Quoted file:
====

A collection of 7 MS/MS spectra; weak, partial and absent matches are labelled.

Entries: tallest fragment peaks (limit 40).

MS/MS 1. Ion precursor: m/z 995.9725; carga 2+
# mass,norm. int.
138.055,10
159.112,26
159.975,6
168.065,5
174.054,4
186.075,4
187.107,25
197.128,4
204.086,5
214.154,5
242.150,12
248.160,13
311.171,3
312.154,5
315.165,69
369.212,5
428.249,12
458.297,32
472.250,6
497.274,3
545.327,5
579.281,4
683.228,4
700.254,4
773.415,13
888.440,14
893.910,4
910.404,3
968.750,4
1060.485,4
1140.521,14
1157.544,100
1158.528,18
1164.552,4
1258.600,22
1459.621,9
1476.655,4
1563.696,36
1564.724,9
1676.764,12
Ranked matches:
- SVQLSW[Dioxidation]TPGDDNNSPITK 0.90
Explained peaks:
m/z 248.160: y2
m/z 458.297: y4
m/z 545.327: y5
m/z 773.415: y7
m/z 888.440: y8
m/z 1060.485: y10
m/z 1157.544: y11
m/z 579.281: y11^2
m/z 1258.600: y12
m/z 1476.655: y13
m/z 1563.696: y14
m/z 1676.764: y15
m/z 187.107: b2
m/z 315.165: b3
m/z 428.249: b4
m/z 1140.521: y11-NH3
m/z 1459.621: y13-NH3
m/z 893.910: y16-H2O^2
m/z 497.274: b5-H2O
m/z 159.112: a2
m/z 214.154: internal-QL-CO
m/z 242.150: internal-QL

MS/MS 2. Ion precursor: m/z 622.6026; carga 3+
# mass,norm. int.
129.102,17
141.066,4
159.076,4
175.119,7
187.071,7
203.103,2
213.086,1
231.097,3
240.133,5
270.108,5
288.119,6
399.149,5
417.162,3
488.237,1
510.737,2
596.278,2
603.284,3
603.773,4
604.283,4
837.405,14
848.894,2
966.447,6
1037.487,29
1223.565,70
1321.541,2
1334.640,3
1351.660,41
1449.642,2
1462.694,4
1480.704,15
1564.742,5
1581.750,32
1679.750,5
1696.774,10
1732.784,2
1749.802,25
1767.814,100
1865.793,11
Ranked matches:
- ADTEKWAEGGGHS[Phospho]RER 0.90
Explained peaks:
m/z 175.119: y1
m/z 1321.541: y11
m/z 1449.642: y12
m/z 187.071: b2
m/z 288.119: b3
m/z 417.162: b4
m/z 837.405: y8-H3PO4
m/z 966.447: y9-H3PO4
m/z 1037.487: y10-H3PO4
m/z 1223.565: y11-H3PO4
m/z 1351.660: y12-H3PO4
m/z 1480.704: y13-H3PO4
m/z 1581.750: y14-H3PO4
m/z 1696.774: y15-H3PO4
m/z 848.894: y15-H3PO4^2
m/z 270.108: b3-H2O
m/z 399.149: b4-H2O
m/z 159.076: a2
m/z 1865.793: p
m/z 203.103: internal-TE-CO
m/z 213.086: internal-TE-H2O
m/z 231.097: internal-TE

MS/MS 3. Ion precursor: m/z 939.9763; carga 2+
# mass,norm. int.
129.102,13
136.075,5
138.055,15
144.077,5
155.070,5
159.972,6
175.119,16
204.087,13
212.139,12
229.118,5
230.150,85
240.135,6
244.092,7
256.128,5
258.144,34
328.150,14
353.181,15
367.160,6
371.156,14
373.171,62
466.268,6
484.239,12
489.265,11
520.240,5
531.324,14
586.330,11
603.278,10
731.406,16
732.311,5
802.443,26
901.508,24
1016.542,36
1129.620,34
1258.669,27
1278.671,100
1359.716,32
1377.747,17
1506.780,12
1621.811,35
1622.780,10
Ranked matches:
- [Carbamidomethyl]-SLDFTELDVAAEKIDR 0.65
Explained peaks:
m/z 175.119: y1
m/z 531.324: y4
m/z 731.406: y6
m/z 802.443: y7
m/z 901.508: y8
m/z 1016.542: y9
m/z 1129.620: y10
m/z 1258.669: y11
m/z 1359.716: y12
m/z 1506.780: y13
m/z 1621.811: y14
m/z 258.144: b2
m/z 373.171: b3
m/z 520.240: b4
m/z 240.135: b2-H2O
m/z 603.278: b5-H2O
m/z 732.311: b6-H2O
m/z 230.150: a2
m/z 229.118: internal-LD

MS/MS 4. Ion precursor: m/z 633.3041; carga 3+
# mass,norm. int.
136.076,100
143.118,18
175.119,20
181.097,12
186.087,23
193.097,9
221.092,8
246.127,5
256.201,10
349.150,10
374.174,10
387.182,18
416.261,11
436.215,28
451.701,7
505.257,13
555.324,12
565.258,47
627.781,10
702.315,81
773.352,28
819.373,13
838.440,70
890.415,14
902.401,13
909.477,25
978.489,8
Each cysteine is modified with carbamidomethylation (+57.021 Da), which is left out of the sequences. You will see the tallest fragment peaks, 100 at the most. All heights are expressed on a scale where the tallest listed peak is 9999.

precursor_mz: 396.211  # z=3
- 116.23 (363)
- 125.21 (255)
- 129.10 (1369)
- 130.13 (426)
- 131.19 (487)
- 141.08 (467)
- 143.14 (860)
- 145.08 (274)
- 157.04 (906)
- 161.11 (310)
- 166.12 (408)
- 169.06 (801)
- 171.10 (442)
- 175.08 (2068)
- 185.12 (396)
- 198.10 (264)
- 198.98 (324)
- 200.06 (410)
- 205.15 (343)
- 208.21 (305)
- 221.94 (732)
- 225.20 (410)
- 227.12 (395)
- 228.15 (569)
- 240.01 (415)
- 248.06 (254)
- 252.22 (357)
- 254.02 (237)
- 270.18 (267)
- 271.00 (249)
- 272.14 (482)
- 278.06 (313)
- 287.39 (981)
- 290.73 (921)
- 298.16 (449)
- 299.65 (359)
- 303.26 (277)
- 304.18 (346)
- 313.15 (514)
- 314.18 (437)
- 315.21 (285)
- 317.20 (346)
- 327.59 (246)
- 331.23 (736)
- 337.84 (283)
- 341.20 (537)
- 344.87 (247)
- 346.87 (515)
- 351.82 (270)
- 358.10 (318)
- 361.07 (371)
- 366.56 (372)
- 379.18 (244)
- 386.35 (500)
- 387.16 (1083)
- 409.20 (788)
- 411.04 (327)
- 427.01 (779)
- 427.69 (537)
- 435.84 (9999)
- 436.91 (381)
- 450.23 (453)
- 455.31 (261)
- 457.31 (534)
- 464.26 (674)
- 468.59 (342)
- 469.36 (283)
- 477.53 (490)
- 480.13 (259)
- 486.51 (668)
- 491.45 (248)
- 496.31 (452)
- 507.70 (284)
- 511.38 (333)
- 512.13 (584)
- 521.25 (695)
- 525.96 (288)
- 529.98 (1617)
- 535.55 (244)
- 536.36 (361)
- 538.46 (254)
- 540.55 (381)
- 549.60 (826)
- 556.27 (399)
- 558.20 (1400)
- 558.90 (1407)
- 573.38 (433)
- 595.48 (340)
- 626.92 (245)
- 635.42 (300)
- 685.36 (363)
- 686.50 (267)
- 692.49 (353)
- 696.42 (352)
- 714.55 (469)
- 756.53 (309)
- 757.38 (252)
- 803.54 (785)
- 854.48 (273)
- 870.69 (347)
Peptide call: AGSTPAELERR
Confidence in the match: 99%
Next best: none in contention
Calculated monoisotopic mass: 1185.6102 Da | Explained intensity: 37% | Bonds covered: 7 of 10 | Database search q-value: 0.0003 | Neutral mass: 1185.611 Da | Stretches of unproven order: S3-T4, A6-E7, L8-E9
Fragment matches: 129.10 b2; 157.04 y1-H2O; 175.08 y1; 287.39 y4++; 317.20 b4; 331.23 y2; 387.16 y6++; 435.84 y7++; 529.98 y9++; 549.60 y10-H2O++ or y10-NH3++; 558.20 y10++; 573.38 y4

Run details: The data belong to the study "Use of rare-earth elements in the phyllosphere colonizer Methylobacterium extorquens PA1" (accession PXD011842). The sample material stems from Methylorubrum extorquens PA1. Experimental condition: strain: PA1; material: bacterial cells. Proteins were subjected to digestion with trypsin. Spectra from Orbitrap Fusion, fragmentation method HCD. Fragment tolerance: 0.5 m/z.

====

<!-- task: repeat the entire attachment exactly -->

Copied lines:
A collection of 7 MS/MS spectra; weak, partial and absent matches are labelled.

Entries: tallest fragment peaks (limit 40).

MS/MS 1. Ion precursor: m/z 995.9725; carga 2+
# mass,norm. int.
138.055,10
159.112,26
159.975,6
168.065,5
174.054,4
186.075,4
187.107,25
197.128,4
204.086,5
214.154,5
242.150,12
248.160,13
311.171,3
312.154,5
315.165,69
369.212,5
428.249,12
458.297,32
472.250,6
497.274,3
545.327,5
579.281,4
683.228,4
700.254,4
773.415,13
888.440,14
893.910,4
910.404,3
968.750,4
1060.485,4
1140.521,14
1157.544,100
1158.528,18
1164.552,4
1258.600,22
1459.621,9
1476.655,4
1563.696,36
1564.724,9
1676.764,12
Ranked matches:
- SVQLSW[Dioxidation]TPGDDNNSPITK 0.90
Explained peaks:
m/z 248.160: y2
m/z 458.297: y4
m/z 545.327: y5
m/z 773.415: y7
m/z 888.440: y8
m/z 1060.485: y10
m/z 1157.544: y11
m/z 579.281: y11^2
m/z 1258.600: y12
m/z 1476.655: y13
m/z 1563.696: y14
m/z 1676.764: y15
m/z 187.107: b2
m/z 315.165: b3
m/z 428.249: b4
m/z 1140.521: y11-NH3
m/z 1459.621: y13-NH3
m/z 893.910: y16-H2O^2
m/z 497.274: b5-H2O
m/z 159.112: a2
m/z 214.154: internal-QL-CO
m/z 242.150: internal-QL

MS/MS 2. Ion precursor: m/z 622.6026; carga 3+
# mass,norm. int.
129.102,17
141.066,4
159.076,4
175.119,7
187.071,7
203.103,2
213.086,1
231.097,3
240.133,5
270.108,5
288.119,6
399.149,5
417.162,3
488.237,1
510.737,2
596.278,2
603.284,3
603.773,4
604.283,4
837.405,14
848.894,2
966.447,6
1037.487,29
1223.565,70
1321.541,2
1334.640,3
1351.660,41
1449.642,2
1462.694,4
1480.704,15
1564.742,5
1581.750,32
1679.750,5
1696.774,10
1732.784,2
1749.802,25
1767.814,100
1865.793,11
Ranked matches:
- ADTEKWAEGGGHS[Phospho]RER 0.90
Explained peaks:
m/z 175.119: y1
m/z 1321.541: y11
m/z 1449.642: y12
m/z 187.071: b2
m/z 288.119: b3
m/z 417.162: b4
m/z 837.405: y8-H3PO4
m/z 966.447: y9-H3PO4
m/z 1037.487: y10-H3PO4
m/z 1223.565: y11-H3PO4
m/z 1351.660: y12-H3PO4
m/z 1480.704: y13-H3PO4
m/z 1581.750: y14-H3PO4
m/z 1696.774: y15-H3PO4
m/z 848.894: y15-H3PO4^2
m/z 270.108: b3-H2O
m/z 399.149: b4-H2O
m/z 159.076: a2
m/z 1865.793: p
m/z 203.103: internal-TE-CO
m/z 213.086: internal-TE-H2O
m/z 231.097: internal-TE

MS/MS 3. Ion precursor: m/z 939.9763; carga 2+
# mass,norm. int.
129.102,13
136.075,5
138.055,15
144.077,5
155.070,5
159.972,6
175.119,16
204.087,13
212.139,12
229.118,5
230.150,85
240.135,6
244.092,7
256.128,5
258.144,34
328.150,14
353.181,15
367.160,6
371.156,14
373.171,62
466.268,6
484.239,12
489.265,11
520.240,5
531.324,14
586.330,11
603.278,10
731.406,16
732.311,5
802.443,26
901.508,24
1016.542,36
1129.620,34
1258.669,27
1278.671,100
1359.716,32
1377.747,17
1506.780,12
1621.811,35
1622.780,10
Ranked matches:
- [Carbamidomethyl]-SLDFTELDVAAEKIDR 0.65
Explained peaks:
m/z 175.119: y1
m/z 531.324: y4
m/z 731.406: y6
m/z 802.443: y7
m/z 901.508: y8
m/z 1016.542: y9
m/z 1129.620: y10
m/z 1258.669: y11
m/z 1359.716: y12
m/z 1506.780: y13
m/z 1621.811: y14
m/z 258.144: b2
m/z 373.171: b3
m/z 520.240: b4
m/z 240.135: b2-H2O
m/z 603.278: b5-H2O
m/z 732.311: b6-H2O
m/z 230.150: a2
m/z 229.118: internal-LD

MS/MS 4. Ion precursor: m/z 633.3041; carga 3+
# mass,norm. int.
136.076,100
143.118,18
175.119,20
181.097,12
186.087,23
193.097,9
221.092,8
246.127,5
256.201,10
349.150,10
374.174,10
387.182,18
416.261,11
436.215,28
451.701,7
505.257,13
555.324,12
565.258,47
627.781,10
702.315,81
773.352,28
819.373,13
838.440,70
890.415,14
902.401,13
909.477,25
978.489,8
Each cysteine is modified with carbamidomethylation (+57.021 Da), which is left out of the sequences. You will see the tallest fragment peaks, 100 at the most. All heights are expressed on a scale where the tallest listed peak is 9999.

precursor_mz: 396.211  # z=3
- 116.23 (363)
- 125.21 (255)
- 129.10 (1369)
- 130.13 (426)
- 131.19 (487)
- 141.08 (467)
- 143.14 (860)
- 145.08 (274)
- 157.04 (906)
- 161.11 (310)
- 166.12 (408)
- 169.06 (801)
- 171.10 (442)
- 175.08 (2068)
- 185.12 (396)
- 198.10 (264)
- 198.98 (324)
- 200.06 (410)
- 205.15 (343)
- 208.21 (305)
- 221.94 (732)
- 225.20 (410)
- 227.12 (395)
- 228.15 (569)
- 240.01 (415)
- 248.06 (254)
- 252.22 (357)
- 254.02 (237)
- 270.18 (267)
- 271.00 (249)
- 272.14 (482)
- 278.06 (313)
- 287.39 (981)
- 290.73 (921)
- 298.16 (449)
- 299.65 (359)
- 303.26 (277)
- 304.18 (346)
- 313.15 (514)
- 314.18 (437)
- 315.21 (285)
- 317.20 (346)
- 327.59 (246)
- 331.23 (736)
- 337.84 (283)
- 341.20 (537)
- 344.87 (247)
- 346.87 (515)
- 351.82 (270)
- 358.10 (318)
- 361.07 (371)
- 366.56 (372)
- 379.18 (244)
- 386.35 (500)
- 387.16 (1083)
- 409.20 (788)
- 411.04 (327)
- 427.01 (779)
- 427.69 (537)
- 435.84 (9999)
- 436.91 (381)
- 450.23 (453)
- 455.31 (261)
- 457.31 (534)
- 464.26 (674)
- 468.59 (342)
- 469.36 (283)
- 477.53 (490)
- 480.13 (259)
- 486.51 (668)
- 491.45 (248)
- 496.31 (452)
- 507.70 (284)
- 511.38 (333)
- 512.13 (584)
- 521.25 (695)
- 525.96 (288)
- 529.98 (1617)
- 535.55 (244)
- 536.36 (361)
- 538.46 (254)
- 540.55 (381)
- 549.60 (826)
- 556.27 (399)
- 558.20 (1400)
- 558.90 (1407)
- 573.38 (433)
- 595.48 (340)
- 626.92 (245)
- 635.42 (300)
- 685.36 (363)
- 686.50 (267)
- 692.49 (353)
- 696.42 (352)
- 714.55 (469)
- 756.53 (309)
- 757.38 (252)
- 803.54 (785)
- 854.48 (273)
- 870.69 (347)
Peptide call: AGSTPAELERR
Confidence in the match: 99%
Next best: none in contention
Calculated monoisotopic mass: 1185.6102 Da | Explained intensity: 37% | Bonds covered: 7 of 10 | Database search q-value: 0.0003 | Neutral mass: 1185.611 Da | Stretches of unproven order: S3-T4, A6-E7, L8-E9
Fragment matches: 129.10 b2; 157.04 y1-H2O; 175.08 y1; 287.39 y4++; 317.20 b4; 331.23 y2; 387.16 y6++; 435.84 y7++; 529.98 y9++; 549.60 y10-H2O++ or y10-NH3++; 558.20 y10++; 573.38 y4

Run details: The data belong to the study "Use of rare-earth elements in the phyllosphere colonizer Methylobacterium extorquens PA1" (accession PXD011842). The sample material stems from Methylorubrum extorquens PA1. Experimental condition: strain: PA1; material: bacterial cells. Proteins were subjected to digestion with trypsin. Spectra from Orbitrap Fusion, fragmentation method HCD. Fragment tolerance: 0.5 m/z.